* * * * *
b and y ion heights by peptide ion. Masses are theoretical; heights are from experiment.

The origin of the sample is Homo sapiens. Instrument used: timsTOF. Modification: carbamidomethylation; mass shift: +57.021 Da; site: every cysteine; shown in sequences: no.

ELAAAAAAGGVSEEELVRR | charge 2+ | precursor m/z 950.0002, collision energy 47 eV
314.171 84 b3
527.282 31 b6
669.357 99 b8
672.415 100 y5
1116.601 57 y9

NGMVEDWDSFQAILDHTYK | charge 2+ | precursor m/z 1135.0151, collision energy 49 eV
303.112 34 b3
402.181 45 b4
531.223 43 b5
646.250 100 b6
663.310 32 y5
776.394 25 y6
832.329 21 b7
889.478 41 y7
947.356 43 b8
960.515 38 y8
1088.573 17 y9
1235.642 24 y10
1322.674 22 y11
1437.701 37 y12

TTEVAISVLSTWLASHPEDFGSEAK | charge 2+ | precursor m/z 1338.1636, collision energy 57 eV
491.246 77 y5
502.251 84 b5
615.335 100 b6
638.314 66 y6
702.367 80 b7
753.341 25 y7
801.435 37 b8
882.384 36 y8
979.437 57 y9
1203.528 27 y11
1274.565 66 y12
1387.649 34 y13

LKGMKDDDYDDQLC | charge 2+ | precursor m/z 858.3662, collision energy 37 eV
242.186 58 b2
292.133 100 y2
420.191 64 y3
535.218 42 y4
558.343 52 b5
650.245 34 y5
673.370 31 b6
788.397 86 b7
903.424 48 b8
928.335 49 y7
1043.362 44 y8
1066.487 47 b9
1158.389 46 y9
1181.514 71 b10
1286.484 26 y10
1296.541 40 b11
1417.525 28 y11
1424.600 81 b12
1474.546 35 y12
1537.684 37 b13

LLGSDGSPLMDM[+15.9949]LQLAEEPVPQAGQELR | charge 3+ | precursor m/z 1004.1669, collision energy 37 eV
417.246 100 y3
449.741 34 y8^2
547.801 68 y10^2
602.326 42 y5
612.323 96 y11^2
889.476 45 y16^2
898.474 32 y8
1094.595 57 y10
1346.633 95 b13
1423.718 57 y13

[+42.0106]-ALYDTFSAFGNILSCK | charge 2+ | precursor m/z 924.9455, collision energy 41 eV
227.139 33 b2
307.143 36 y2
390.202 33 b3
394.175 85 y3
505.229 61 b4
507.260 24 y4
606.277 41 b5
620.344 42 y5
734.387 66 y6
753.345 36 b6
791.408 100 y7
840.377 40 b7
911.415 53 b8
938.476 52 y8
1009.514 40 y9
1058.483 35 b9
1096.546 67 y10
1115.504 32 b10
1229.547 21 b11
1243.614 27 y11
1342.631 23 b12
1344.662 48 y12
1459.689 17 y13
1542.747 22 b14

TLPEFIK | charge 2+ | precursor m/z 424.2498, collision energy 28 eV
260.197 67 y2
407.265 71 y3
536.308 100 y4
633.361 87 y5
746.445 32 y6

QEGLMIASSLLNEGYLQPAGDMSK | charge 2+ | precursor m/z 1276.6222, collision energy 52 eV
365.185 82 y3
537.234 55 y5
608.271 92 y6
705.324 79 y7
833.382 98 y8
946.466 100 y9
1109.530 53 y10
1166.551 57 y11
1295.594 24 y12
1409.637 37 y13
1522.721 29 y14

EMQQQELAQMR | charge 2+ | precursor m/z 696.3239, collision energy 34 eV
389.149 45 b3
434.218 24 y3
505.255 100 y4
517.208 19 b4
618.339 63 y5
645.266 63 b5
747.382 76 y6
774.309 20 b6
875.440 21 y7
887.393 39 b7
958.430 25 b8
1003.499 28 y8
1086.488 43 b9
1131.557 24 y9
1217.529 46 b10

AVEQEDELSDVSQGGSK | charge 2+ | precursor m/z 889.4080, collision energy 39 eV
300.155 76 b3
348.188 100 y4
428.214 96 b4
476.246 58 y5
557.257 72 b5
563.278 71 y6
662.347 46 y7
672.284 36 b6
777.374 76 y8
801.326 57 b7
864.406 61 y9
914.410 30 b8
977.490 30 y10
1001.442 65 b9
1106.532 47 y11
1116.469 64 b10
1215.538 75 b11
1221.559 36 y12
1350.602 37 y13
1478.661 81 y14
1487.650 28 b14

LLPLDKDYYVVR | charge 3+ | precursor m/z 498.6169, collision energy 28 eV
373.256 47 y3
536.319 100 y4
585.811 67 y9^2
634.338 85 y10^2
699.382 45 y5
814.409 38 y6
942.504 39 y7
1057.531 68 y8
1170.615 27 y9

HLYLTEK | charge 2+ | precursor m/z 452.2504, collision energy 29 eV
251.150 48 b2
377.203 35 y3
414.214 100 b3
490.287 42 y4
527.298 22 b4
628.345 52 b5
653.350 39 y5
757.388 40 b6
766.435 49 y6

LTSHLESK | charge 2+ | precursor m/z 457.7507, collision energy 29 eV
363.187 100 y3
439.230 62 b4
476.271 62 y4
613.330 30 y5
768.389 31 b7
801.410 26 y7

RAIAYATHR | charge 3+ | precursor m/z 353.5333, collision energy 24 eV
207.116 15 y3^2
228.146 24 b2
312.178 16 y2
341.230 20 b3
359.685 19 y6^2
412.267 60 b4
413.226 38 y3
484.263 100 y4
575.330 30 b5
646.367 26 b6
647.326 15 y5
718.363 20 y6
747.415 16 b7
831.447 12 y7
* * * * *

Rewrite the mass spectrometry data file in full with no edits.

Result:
b and y ion heights by peptide ion. Masses are theoretical; heights are from experiment.

The origin of the sample is Homo sapiens. Instrument used: timsTOF. Modification: carbamidomethylation; mass shift: +57.021 Da; site: every cysteine; shown in sequences: no.

ELAAAAAAGGVSEEELVRR | charge 2+ | precursor m/z 950.0002, collision energy 47 eV
314.171 84 b3
527.282 31 b6
669.357 99 b8
672.415 100 y5
1116.601 57 y9

NGMVEDWDSFQAILDHTYK | charge 2+ | precursor m/z 1135.0151, collision energy 49 eV
303.112 34 b3
402.181 45 b4
531.223 43 b5
646.250 100 b6
663.310 32 y5
776.394 25 y6
832.329 21 b7
889.478 41 y7
947.356 43 b8
960.515 38 y8
1088.573 17 y9
1235.642 24 y10
1322.674 22 y11
1437.701 37 y12

TTEVAISVLSTWLASHPEDFGSEAK | charge 2+ | precursor m/z 1338.1636, collision energy 57 eV
491.246 77 y5
502.251 84 b5
615.335 100 b6
638.314 66 y6
702.367 80 b7
753.341 25 y7
801.435 37 b8
882.384 36 y8
979.437 57 y9
1203.528 27 y11
1274.565 66 y12
1387.649 34 y13

LKGMKDDDYDDQLC | charge 2+ | precursor m/z 858.3662, collision energy 37 eV
242.186 58 b2
292.133 100 y2
420.191 64 y3
535.218 42 y4
558.343 52 b5
650.245 34 y5
673.370 31 b6
788.397 86 b7
903.424 48 b8
928.335 49 y7
1043.362 44 y8
1066.487 47 b9
1158.389 46 y9
1181.514 71 b10
1286.484 26 y10
1296.541 40 b11
1417.525 28 y11
1424.600 81 b12
1474.546 35 y12
1537.684 37 b13

LLGSDGSPLMDM[+15.9949]LQLAEEPVPQAGQELR | charge 3+ | precursor m/z 1004.1669, collision energy 37 eV
417.246 100 y3
449.741 34 y8^2
547.801 68 y10^2
602.326 42 y5
612.323 96 y11^2
889.476 45 y16^2
898.474 32 y8
1094.595 57 y10
1346.633 95 b13
1423.718 57 y13

[+42.0106]-ALYDTFSAFGNILSCK | charge 2+ | precursor m/z 924.9455, collision energy 41 eV
227.139 33 b2
307.143 36 y2
390.202 33 b3
394.175 85 y3
505.229 61 b4
507.260 24 y4
606.277 41 b5
620.344 42 y5
734.387 66 y6
753.345 36 b6
791.408 100 y7
840.377 40 b7
911.415 53 b8
938.476 52 y8
1009.514 40 y9
1058.483 35 b9
1096.546 67 y10
1115.504 32 b10
1229.547 21 b11
1243.614 27 y11
1342.631 23 b12
1344.662 48 y12
1459.689 17 y13
1542.747 22 b14

TLPEFIK | charge 2+ | precursor m/z 424.2498, collision energy 28 eV
260.197 67 y2
407.265 71 y3
536.308 100 y4
633.361 87 y5
746.445 32 y6

QEGLMIASSLLNEGYLQPAGDMSK | charge 2+ | precursor m/z 1276.6222, collision energy 52 eV
365.185 82 y3
537.234 55 y5
608.271 92 y6
705.324 79 y7
833.382 98 y8
946.466 100 y9
1109.530 53 y10
1166.551 57 y11
1295.594 24 y12
1409.637 37 y13
1522.721 29 y14

EMQQQELAQMR | charge 2+ | precursor m/z 696.3239, collision energy 34 eV
389.149 45 b3
434.218 24 y3
505.255 100 y4
517.208 19 b4
618.339 63 y5
645.266 63 b5
747.382 76 y6
774.309 20 b6
875.440 21 y7
887.393 39 b7
958.430 25 b8
1003.499 28 y8
1086.488 43 b9
1131.557 24 y9
1217.529 46 b10

AVEQEDELSDVSQGGSK | charge 2+ | precursor m/z 889.4080, collision energy 39 eV
300.155 76 b3
348.188 100 y4
428.214 96 b4
476.246 58 y5
557.257 72 b5
563.278 71 y6
662.347 46 y7
672.284 36 b6
777.374 76 y8
801.326 57 b7
864.406 61 y9
914.410 30 b8
977.490 30 y10
1001.442 65 b9
1106.532 47 y11
1116.469 64 b10
1215.538 75 b11
1221.559 36 y12
1350.602 37 y13
1478.661 81 y14
1487.650 28 b14

LLPLDKDYYVVR | charge 3+ | precursor m/z 498.6169, collision energy 28 eV
373.256 47 y3
536.319 100 y4
585.811 67 y9^2
634.338 85 y10^2
699.382 45 y5
814.409 38 y6
942.504 39 y7
1057.531 68 y8
1170.615 27 y9

HLYLTEK | charge 2+ | precursor m/z 452.2504, collision energy 29 eV
251.150 48 b2
377.203 35 y3
414.214 100 b3
490.287 42 y4
527.298 22 b4
628.345 52 b5
653.350 39 y5
757.388 40 b6
766.435 49 y6

LTSHLESK | charge 2+ | precursor m/z 457.7507, collision energy 29 eV
363.187 100 y3
439.230 62 b4
476.271 62 y4
613.330 30 y5
768.389 31 b7
801.410 26 y7

RAIAYATHR | charge 3+ | precursor m/z 353.5333, collision energy 24 eV
207.116 15 y3^2
228.146 24 b2
312.178 16 y2
341.230 20 b3
359.685 19 y6^2
412.267 60 b4
413.226 38 y3
484.263 100 y4
575.330 30 b5
646.367 26 b6
647.326 15 y5
718.363 20 y6
747.415 16 b7
831.447 12 y7